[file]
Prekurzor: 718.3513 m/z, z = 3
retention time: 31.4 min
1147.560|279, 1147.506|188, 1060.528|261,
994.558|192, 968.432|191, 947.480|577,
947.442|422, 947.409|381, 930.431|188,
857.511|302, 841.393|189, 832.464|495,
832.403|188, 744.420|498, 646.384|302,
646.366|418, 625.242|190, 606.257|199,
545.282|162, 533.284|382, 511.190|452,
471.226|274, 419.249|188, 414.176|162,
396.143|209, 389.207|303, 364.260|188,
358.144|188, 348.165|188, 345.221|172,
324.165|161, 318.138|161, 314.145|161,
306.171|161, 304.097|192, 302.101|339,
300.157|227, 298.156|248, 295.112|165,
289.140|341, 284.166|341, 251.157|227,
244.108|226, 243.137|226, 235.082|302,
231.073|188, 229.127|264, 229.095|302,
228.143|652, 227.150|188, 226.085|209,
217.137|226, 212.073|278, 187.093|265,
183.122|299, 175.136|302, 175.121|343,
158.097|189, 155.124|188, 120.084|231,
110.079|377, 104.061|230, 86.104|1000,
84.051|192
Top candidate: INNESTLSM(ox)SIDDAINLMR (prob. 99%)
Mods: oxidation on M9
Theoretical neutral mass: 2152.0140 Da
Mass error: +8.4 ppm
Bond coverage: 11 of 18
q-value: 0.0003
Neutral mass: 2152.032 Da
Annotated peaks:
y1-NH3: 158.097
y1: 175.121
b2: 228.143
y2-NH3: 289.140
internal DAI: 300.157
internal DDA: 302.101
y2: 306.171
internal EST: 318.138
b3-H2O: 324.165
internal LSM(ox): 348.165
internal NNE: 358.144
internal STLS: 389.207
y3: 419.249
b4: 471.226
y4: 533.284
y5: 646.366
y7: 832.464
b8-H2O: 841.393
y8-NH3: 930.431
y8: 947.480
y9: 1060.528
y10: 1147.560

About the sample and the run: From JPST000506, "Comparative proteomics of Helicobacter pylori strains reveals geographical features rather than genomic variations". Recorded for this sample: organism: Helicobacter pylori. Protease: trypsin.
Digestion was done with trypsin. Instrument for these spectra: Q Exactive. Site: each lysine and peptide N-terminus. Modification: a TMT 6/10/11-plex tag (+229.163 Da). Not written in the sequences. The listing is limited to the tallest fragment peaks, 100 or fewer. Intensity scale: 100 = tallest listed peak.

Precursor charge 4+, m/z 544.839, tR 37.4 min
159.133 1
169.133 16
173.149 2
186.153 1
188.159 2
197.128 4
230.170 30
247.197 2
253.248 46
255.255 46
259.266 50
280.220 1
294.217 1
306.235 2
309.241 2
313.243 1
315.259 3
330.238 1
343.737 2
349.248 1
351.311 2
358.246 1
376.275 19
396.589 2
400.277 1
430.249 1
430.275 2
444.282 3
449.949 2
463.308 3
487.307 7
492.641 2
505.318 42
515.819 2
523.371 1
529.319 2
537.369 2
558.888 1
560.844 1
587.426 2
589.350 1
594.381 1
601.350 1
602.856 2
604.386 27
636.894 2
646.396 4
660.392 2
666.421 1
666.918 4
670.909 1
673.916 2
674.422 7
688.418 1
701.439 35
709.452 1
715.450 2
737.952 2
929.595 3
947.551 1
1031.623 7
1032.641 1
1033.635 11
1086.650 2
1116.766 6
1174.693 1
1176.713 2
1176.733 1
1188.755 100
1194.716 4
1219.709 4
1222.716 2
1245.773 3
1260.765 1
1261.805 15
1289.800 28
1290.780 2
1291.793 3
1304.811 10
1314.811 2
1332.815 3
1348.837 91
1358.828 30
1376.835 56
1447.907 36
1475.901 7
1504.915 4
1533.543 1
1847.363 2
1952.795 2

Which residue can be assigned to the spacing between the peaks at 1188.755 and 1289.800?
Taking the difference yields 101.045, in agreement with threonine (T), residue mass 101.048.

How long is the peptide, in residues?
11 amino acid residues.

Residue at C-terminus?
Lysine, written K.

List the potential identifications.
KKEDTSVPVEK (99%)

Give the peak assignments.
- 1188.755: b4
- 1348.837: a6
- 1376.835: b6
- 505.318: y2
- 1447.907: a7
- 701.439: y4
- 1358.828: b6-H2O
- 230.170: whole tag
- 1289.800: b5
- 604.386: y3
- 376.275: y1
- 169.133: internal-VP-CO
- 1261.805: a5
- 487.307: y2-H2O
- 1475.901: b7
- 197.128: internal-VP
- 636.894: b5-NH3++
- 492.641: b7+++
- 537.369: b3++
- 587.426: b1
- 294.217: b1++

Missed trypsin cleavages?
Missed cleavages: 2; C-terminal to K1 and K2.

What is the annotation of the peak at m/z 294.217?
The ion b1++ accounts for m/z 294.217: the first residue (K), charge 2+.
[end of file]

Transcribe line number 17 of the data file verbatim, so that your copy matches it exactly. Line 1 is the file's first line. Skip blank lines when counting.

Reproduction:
244.108|226, 243.137|226, 235.082|302,